• “Comfort food” meaning larger people (Texas, we’re looking at you).
  • Clothing
    We didn’t get into this one quite as much, but one student did bring up Chacos and Camouflage, which are both worn all over the world but seem to have a pretty big role in Southern fashion.
  • Upbringing / Economy / Farming
    Although the South has become a major industrial manufacturing center over the past few decades, ideas about “the South” still revolve around the bucolic small-town, rural agrarian community. Farming still plays a big role in Southern legend, and it also feeds into the idea of…
  • Southern Hospitality vs. the “Fast” North
    Life in the South is, by all accounts, slow, and that’s the way many people like it. Cities like New York and DC have people zipping everywhere, but in the South people tend to take it easy. This is, of course, changing with many Southern cities growing at a fast rate, largely due to people migrating in from these smaller towns, as well as big Northern cities. Many of the middle-class people moving down from the North become known as…
  • Nashville (and Atlanta) Hipsters
    This is always a funny conversation. Both of these cities, on either side of us in Knoxville (not to say there aren’t plenty of hipsters here, too) are blowing up and with it come people priced out of Bohemian lifestyles in more expensive cities. Cities like Nashville, Atlanta, Savannah, New Orleans, and more have become cradles of new life for artists from all over the U.S.
  • Less of a Melting Pot / More Racism
    Racism is the unfortunate reality of anywhere less diverse (and even many diverse places as well). But since the South has been slower to diversify than other more urbanized regions, the stereotype of the racist Southerner has persisted. Also, the region’s history of institutionalized racism doesn’t help, but like everything, it’s changing.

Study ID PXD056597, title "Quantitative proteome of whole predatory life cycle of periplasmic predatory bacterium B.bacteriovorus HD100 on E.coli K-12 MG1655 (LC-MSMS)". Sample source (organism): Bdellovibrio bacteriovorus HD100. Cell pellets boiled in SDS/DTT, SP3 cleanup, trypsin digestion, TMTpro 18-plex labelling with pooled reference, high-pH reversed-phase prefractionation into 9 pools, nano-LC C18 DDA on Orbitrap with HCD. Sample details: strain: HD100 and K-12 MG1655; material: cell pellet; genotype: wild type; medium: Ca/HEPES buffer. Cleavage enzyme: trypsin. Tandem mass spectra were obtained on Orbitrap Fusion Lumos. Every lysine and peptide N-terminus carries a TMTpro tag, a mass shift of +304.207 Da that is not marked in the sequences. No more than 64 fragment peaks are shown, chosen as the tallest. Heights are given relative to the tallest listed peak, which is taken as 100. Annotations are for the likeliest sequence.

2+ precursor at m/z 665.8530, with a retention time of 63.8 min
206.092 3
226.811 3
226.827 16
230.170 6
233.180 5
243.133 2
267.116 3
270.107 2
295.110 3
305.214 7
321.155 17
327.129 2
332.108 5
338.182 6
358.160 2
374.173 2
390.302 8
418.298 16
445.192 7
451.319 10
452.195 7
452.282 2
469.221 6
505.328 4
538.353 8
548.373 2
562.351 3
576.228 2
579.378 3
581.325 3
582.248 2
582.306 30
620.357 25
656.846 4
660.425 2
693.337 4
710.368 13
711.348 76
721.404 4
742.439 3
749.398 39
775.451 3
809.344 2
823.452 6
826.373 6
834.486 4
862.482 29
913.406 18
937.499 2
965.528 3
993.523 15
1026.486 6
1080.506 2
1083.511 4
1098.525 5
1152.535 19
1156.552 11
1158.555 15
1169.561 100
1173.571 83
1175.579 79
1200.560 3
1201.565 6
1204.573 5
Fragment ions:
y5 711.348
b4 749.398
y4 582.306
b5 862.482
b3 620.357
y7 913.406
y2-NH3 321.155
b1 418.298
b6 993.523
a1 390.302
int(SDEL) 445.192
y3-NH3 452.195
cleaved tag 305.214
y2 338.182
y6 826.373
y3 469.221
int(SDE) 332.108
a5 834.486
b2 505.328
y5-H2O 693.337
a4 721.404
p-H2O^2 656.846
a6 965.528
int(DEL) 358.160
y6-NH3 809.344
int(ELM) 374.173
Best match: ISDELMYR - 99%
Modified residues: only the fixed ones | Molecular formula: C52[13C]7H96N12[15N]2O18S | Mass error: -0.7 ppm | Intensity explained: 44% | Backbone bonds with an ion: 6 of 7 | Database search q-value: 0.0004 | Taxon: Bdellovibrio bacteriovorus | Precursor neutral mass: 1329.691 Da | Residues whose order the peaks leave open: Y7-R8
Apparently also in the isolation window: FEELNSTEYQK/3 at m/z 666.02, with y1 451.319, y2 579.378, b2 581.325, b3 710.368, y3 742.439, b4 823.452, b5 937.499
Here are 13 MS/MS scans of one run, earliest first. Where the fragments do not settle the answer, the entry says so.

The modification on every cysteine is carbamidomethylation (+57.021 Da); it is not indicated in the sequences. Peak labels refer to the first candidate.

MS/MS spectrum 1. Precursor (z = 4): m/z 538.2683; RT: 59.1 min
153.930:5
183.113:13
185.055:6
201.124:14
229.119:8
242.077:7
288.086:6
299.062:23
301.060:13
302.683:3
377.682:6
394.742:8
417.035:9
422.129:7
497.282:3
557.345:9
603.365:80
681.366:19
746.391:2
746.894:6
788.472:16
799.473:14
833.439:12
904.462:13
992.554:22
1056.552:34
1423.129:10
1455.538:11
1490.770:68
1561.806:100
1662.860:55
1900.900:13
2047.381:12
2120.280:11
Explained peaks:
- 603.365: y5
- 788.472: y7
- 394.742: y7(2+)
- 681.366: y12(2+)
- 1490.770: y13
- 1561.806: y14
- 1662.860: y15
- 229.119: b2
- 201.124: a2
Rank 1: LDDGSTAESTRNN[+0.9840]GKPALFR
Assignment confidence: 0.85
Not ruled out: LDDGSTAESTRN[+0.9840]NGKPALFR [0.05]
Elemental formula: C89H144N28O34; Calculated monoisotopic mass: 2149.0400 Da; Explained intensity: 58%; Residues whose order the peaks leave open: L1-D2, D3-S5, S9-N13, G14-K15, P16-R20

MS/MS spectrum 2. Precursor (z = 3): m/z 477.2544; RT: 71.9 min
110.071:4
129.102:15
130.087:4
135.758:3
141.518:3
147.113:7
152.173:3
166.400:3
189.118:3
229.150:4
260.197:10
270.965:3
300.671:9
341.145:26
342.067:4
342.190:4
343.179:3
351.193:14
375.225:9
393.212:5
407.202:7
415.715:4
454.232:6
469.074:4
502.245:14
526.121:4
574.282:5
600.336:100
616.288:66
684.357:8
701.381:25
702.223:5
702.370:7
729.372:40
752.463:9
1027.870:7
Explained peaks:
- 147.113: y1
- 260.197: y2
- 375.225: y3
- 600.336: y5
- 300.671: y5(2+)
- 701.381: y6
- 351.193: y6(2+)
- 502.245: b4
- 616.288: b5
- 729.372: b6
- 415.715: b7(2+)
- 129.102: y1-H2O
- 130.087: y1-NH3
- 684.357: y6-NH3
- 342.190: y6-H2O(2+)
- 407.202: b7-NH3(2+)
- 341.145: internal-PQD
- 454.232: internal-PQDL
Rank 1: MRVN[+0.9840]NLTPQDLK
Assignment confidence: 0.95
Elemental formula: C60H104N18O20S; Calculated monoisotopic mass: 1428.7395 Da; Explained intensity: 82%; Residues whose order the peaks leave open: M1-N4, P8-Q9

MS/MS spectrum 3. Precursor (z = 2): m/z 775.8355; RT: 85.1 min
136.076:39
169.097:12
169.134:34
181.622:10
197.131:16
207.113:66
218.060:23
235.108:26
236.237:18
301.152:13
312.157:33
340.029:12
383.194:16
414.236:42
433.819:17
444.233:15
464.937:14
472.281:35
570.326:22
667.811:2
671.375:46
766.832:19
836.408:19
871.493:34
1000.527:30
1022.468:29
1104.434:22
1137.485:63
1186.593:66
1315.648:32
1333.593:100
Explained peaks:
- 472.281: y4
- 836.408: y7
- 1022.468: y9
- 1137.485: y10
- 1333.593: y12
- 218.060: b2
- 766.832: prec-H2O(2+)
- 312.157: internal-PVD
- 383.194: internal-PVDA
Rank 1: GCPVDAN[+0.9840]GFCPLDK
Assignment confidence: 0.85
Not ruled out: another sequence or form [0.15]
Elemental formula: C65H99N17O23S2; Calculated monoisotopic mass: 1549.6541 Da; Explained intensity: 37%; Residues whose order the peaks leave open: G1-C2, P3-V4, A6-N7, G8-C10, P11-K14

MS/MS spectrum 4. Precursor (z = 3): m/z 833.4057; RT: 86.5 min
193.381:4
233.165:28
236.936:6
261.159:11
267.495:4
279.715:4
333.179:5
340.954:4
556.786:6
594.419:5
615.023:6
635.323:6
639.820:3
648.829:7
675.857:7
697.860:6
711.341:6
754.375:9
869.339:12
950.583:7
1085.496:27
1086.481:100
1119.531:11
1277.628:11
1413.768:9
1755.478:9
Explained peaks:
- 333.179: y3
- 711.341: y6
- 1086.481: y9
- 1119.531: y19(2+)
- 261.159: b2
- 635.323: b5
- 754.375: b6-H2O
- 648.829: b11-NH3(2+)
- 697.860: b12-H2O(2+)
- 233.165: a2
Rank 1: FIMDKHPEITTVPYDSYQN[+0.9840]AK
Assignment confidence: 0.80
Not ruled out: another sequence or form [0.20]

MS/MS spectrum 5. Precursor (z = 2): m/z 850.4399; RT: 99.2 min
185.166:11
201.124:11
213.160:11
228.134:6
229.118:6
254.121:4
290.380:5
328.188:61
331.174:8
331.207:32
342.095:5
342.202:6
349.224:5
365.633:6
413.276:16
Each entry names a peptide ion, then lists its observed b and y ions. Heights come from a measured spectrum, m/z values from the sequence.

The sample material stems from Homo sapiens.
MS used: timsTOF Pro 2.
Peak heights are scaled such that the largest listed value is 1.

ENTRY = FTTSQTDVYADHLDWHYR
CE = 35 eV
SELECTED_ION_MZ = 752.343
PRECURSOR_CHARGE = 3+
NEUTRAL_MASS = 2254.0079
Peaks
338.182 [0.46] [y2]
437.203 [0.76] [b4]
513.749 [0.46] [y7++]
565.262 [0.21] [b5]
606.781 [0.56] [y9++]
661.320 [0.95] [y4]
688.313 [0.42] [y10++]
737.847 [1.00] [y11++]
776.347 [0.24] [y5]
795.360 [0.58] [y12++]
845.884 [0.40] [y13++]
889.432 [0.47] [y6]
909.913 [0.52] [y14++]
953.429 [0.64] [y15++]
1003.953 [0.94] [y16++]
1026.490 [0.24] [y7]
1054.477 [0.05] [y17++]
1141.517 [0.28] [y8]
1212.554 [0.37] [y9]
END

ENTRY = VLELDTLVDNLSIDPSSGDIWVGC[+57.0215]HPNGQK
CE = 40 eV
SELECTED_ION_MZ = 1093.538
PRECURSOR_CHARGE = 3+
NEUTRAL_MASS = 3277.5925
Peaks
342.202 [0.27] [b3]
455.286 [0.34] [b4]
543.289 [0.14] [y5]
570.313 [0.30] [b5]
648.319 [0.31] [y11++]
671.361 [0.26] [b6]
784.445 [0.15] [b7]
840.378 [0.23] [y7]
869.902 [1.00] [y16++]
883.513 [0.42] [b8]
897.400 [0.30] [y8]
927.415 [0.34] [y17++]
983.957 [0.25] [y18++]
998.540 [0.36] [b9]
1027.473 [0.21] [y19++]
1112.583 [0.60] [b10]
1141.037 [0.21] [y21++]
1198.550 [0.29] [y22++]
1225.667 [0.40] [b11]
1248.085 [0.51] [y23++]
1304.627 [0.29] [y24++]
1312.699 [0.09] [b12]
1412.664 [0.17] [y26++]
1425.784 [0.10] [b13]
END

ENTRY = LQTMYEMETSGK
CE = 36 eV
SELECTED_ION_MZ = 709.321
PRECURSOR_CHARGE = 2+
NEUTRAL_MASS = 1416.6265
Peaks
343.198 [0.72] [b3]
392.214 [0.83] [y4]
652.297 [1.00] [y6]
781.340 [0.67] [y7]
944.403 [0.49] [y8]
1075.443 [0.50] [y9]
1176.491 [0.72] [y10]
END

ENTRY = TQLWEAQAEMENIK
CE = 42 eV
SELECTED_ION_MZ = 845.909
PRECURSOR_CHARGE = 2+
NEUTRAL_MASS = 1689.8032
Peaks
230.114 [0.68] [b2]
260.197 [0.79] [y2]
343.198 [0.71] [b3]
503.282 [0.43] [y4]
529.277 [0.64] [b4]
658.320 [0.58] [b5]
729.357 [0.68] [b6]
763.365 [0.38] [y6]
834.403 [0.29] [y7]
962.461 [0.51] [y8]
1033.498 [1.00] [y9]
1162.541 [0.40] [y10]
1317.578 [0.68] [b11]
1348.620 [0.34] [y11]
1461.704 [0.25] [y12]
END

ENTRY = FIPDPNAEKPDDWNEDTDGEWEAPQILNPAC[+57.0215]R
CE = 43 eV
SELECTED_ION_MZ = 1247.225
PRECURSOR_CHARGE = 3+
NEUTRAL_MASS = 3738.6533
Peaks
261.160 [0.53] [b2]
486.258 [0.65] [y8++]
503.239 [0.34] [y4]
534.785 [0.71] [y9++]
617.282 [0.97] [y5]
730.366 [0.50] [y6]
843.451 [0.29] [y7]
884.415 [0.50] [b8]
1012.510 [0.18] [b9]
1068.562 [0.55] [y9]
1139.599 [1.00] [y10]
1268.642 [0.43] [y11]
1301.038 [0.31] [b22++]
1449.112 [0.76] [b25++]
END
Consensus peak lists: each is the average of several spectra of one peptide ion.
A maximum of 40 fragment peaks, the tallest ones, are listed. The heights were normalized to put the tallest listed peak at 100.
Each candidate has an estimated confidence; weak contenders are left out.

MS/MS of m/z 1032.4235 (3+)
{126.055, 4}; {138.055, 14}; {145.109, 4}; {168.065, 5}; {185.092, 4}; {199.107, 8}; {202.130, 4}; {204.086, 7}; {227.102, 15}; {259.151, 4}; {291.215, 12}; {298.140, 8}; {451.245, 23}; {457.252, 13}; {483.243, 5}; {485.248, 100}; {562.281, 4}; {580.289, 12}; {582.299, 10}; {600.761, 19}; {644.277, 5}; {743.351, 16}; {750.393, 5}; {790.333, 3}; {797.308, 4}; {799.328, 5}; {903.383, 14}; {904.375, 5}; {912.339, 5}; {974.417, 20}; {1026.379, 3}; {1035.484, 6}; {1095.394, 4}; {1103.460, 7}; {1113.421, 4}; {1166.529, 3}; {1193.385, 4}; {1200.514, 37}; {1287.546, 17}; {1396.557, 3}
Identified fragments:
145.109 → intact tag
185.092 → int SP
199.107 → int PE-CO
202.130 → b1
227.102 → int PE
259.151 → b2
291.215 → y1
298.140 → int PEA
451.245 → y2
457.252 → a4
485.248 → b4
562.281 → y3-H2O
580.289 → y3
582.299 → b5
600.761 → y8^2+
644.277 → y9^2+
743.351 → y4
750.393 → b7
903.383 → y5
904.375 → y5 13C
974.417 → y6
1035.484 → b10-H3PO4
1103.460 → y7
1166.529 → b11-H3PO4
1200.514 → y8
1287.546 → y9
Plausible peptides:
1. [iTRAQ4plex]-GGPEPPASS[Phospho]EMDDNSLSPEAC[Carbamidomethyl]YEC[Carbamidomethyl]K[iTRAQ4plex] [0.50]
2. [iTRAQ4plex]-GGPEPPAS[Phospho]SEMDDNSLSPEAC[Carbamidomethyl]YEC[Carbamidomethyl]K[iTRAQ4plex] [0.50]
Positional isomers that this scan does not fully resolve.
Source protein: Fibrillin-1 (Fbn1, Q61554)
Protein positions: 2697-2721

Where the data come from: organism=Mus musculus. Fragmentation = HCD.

• Conservative
    The past few elections have seen a shift in classically “Red” Southern states like Virginia and North Carolina. This time around, there’s a good chance that Georgia and South Carolina may even go blue, given the growth of Atlanta, Savannah, and Charleston with more progressive population sets. That being said, “the South” is still a largely right-wing and conservative vernacular region, voting for more hard-line candidates and more influenced by the Baptist Church (see: the “Bible Belt.”)
  • Tourism / Guest Workers
    With the summer tourist season, the region attracts tons of guest workers from all over the world here on temporary visa programs, including Russia and Mongolia. One student actually mentioned how many French workers (some here illegally) are in Lexington working on Horse farms there. I had no clue.
  • Country Music / Bluegrass
    Though I did mention Dolly Parton as a symbol of Americana abroad, this one didn’t come up until a student stopped by on her way out of class and added it, since it was on her group’s list and they didn’t get down to it. This is a BIG one, as the music of “the South” has absolutely changed the world. Country Music’s industry is centered on Nashville (though country stars come from everywhere), and Bluegrass music (largely the province of rural Appalachia, much of which “the South” claims) has seen a major upsurge in popularity over the past decade.

It’s fun teaching cultural geography in the South because conversations like this can both teach many concepts in the subject, but can also go on for days. I’m sure that we left out plenty, too.